In the practical sense, those three men continued their father's business, but that was not the legal situation. When he died, his business stopped and his personal property descended to his widow and next of kin (he had at least four children), although fiduciary title thereto vested in his administrator for the payment of debts and the purposes of distribution; thus the fixtures, accounts receivable, and other items of personal property of Landon's father pertaining to the business came into his custody, and he took title thereto as administrator, but only for the purposes stated.

 The conduct of the business, however, was something else. Three men, who happened to be his sons, established a new enterprise, in the legal sense, the precise nature of which does not appear, but it seems to have been joint, and perhaps possessed some attributes of a partnership.

 If one of those three men could be regarded as the employee of the other two for the purpose of the payment of social security taxes, he did not forfeit that status because he happened to be administrator of the goods, chattels and credits of his deceased father.

 The decision of the referee is deficient in that this aspect of the situation seems not to have been considered; in other words, the claim has not been refused on the ground that Landon Sipperley could not be regarded as an employee of whatever commercial enterprise it was that he and his brothers conducted from and after the death of his father, which probably occurred in 1936.

 Recognition of the importance of this aspect of the case is to be found in Code of Federal Regulations, Title 20, Chapter III, Sec. § 402.3 (touching the administration of the Social Security Law), thus:

 'Whether the relationship of employer and employee exists will in doubtful cases be determined upon an examination of the particular facts of each case.

 'If the relationship of employer and employee exists, the designation or description of the relationship by the parties as anything other than that of employer and employee is immaterial. Thus, if such relationship exists, it is of no consequence that the employee is designated as a partner, coadventurer, agent, or independent contractor. (Italics added)

 'The measurement, method, or designation of compensation is also immaterial, if the relationship of employer and employee in fact exists.'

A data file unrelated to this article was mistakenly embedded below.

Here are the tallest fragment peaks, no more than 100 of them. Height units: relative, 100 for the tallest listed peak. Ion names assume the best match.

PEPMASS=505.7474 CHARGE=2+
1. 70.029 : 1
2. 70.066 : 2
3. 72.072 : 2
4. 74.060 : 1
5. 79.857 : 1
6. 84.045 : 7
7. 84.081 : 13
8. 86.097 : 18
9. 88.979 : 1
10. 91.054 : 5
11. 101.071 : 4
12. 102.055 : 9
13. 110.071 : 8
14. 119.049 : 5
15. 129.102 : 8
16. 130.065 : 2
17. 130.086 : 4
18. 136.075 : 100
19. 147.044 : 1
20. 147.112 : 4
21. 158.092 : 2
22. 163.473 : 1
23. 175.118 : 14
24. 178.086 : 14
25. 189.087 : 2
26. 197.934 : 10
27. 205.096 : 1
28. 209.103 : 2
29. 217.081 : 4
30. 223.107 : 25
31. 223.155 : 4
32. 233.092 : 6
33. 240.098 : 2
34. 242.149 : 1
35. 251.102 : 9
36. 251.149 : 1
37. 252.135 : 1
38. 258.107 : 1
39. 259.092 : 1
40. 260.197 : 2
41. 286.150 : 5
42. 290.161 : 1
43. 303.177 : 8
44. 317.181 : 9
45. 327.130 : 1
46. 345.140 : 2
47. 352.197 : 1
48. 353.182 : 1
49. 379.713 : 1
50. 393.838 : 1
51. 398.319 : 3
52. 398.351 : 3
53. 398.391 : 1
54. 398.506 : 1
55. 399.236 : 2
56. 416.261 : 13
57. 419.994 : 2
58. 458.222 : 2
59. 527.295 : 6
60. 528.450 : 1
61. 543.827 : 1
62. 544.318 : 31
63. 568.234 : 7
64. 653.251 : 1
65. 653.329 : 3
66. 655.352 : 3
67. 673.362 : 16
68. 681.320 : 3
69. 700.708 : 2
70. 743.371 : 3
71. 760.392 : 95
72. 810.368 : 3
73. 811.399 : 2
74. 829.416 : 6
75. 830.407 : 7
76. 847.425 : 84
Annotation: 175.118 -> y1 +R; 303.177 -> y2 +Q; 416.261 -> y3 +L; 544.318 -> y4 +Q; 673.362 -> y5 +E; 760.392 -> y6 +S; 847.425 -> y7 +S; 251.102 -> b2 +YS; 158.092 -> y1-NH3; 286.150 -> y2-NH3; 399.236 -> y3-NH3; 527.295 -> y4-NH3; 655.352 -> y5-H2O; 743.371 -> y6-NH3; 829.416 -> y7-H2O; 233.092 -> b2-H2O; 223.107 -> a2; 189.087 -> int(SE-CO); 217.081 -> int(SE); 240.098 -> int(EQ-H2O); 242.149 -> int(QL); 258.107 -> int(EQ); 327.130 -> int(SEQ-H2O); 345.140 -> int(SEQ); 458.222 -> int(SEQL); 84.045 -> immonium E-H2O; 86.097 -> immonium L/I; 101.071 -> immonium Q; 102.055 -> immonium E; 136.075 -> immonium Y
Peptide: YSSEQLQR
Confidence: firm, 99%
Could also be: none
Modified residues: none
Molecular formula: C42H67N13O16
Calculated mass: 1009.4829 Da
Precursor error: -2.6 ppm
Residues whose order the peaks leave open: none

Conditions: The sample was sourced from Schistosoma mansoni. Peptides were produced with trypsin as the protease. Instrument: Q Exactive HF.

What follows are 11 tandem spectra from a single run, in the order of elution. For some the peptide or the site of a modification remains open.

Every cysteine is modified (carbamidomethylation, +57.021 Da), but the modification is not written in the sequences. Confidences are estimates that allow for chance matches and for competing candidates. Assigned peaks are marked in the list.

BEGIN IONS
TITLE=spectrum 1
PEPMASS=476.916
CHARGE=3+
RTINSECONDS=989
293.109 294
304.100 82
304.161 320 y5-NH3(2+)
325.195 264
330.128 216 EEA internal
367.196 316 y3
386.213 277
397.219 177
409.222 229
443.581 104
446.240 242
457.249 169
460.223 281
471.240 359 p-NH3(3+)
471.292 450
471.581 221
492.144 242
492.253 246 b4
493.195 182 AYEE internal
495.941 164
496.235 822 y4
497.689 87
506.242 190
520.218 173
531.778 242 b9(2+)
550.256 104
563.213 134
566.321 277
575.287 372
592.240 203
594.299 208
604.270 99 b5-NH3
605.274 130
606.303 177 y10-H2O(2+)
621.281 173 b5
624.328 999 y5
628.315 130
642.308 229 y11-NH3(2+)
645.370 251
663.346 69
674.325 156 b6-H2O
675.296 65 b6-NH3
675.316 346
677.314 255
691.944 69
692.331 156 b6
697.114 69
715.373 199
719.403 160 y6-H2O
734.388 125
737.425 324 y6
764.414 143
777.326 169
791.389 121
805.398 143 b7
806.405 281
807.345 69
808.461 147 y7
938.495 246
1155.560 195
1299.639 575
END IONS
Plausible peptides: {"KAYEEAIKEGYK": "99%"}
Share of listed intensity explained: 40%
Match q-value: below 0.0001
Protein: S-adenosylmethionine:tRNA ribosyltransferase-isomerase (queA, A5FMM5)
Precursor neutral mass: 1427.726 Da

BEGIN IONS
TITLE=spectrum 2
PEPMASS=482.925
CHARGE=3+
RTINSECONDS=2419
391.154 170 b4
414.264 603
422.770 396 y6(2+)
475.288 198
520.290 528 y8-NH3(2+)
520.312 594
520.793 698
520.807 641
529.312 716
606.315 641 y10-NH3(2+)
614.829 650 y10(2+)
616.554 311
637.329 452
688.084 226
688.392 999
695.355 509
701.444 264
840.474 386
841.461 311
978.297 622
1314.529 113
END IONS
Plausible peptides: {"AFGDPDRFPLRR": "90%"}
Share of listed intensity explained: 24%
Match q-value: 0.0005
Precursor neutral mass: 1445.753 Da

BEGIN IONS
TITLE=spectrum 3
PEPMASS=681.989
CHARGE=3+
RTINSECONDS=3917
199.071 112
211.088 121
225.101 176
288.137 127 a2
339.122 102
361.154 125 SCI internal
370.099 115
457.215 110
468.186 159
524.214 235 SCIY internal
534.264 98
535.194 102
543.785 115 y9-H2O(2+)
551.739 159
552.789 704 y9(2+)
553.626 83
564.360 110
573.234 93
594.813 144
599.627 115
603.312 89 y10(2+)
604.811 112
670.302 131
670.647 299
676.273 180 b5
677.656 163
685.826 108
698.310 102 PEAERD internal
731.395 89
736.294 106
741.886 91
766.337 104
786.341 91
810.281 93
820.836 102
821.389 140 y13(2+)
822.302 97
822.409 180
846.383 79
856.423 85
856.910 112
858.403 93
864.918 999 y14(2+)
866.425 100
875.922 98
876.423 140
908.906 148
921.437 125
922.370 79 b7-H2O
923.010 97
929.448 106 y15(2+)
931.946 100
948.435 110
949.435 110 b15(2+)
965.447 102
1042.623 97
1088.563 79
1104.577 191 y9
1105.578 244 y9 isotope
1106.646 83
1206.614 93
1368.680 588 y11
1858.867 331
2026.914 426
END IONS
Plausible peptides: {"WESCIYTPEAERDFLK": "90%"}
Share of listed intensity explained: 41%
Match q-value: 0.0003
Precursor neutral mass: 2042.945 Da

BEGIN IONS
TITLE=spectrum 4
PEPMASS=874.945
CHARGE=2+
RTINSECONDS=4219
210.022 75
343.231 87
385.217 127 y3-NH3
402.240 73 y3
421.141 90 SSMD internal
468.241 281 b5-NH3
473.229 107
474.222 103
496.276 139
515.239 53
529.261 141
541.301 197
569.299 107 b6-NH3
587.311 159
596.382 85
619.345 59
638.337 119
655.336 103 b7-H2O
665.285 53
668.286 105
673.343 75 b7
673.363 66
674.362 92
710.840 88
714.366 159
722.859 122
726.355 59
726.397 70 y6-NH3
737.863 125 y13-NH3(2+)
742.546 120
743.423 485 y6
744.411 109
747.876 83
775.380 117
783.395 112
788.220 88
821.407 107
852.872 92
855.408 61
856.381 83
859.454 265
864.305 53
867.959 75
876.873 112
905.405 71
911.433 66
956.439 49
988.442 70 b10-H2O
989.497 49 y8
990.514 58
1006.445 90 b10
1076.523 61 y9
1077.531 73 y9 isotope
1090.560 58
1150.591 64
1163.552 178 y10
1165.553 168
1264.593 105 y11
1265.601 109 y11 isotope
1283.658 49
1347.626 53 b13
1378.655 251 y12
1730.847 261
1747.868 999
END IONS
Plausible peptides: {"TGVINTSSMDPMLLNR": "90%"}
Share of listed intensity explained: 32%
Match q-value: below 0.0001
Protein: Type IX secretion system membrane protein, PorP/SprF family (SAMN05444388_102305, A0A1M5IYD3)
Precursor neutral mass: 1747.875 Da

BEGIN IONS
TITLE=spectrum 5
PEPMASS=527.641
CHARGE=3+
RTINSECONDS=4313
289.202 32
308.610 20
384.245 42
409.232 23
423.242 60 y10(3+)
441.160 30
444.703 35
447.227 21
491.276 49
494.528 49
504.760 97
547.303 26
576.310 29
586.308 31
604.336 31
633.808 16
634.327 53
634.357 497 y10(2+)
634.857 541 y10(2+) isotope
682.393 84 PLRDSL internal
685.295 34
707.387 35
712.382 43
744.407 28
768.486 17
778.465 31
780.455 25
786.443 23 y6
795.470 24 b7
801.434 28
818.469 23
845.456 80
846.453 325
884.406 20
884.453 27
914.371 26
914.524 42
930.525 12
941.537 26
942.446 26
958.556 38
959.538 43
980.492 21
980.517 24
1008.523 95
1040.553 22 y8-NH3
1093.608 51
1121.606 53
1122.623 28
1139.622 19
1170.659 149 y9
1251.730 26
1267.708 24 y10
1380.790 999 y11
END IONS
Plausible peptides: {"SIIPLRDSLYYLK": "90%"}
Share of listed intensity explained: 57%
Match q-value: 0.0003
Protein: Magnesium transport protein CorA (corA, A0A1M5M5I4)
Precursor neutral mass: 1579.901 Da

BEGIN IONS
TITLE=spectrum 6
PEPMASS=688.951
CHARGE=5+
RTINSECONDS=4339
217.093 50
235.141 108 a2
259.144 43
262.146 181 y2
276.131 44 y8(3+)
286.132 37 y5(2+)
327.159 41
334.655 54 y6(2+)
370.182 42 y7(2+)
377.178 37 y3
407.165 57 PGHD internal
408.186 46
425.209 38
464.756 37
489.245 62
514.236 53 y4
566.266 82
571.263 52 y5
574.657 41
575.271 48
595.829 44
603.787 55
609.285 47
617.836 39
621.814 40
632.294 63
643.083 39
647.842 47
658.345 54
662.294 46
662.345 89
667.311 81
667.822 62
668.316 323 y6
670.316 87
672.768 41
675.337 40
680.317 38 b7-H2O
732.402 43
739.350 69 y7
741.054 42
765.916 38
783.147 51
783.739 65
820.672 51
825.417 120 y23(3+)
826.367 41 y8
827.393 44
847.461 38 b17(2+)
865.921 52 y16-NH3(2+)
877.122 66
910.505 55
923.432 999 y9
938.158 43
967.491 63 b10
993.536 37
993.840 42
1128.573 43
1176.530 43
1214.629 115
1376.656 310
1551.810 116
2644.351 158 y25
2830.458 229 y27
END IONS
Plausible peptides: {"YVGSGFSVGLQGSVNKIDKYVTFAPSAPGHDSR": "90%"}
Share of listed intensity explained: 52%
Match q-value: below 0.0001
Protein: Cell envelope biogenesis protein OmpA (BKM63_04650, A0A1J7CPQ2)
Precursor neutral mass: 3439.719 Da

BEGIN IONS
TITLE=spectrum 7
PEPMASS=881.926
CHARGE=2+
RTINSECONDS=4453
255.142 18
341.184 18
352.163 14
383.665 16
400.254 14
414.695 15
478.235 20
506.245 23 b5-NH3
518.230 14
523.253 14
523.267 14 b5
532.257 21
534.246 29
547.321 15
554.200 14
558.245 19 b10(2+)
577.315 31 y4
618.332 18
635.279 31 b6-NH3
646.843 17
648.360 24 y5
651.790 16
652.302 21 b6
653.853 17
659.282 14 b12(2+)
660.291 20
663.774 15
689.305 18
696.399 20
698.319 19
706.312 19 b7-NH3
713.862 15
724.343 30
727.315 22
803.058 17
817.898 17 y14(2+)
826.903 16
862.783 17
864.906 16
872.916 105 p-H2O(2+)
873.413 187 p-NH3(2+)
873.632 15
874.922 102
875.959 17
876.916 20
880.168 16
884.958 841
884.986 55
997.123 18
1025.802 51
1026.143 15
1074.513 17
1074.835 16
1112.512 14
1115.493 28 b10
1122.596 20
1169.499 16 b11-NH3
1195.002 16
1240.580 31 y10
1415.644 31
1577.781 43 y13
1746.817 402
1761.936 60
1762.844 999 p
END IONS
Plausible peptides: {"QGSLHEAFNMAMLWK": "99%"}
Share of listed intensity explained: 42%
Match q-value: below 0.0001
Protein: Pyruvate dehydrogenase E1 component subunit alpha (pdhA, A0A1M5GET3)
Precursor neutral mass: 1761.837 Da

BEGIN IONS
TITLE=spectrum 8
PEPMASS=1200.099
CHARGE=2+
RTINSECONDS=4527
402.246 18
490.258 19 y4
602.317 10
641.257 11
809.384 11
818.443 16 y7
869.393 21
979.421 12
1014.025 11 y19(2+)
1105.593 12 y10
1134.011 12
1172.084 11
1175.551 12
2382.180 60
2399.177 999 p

The testimony of Mrs. Sipperley at pages 31, 32, 33, 35, 36, 37, and 39 is consistent only with a joint relationship which might or might not have been a partnership, thus:

 Page 31: 'A. That's what I was going to tell Mr. Lindner. You speak about hiring and giving orders and all. While they worked in partnership, the three carried that out together. I mean, there was the brothers and my husband, too. They would hire if he didn't and they would give orders. They acted as foremen as well.'

 Page 32, as to hiring: 'A. Well, that I don't know because, as I say, the brothers had just as much to do with that as he and I wouldn't know, I mean, in my position know whether a certain man was hired by Carlton or by Vernon or by Landon. (Carlton and Vernon were Landon's brothers.) That I couldn't say.'

 Page 33, as to instructions: 'A. No. Each one worked on their own. I can say, as far as that goes, if there was an oil burner to fix, my brother-in-law would go out and fix it just the same -- just the same as my husband. They all had their business phones and whoever happened to be in there would go and take care of the work or boss the fellow that he was working with.'

 Page 35, as to estimating: 'A. Of figuring estimates and things like that, my husband did that. You see, it's pretty hard to answer to everything because in some cases Carlton would and then in some jobs my husband would if there was definitely figuring on a big job.'

 Page 36: 'A. Or it might happen to be a large job; they would figure -- he would consult with the other two.

 'Q. The final say was with your husband in those cases? A. In most cases, yes.'

 Page 37, as to the assertion of authority:

 'Q. Then there was no necessity for the exercise of any authority in the way the business was operated by the three brothers, was there? A. No.'

 Page 39, as to the taking over of the functions of the deceased father: 'A. Well for -- for at least ten years before my father-in-law died, my husband did exactly what he did after my father-in-law died.

 'Q. But who took over the functions that your father-in-law had performed? A. I don't quite understand, as far as functions --

 'Q. Didn't he do anything? A. No, excepting to go around, and supervision.

 'Q. Well, who took over the supervising? A. Well, that was split up between the three of them. * * * '

 Page 39, as to hiring: 'A. Yes. The three of them together, I'd say. Sometimes he hired and sometimes Carlton hired. I can't make it actually definite.'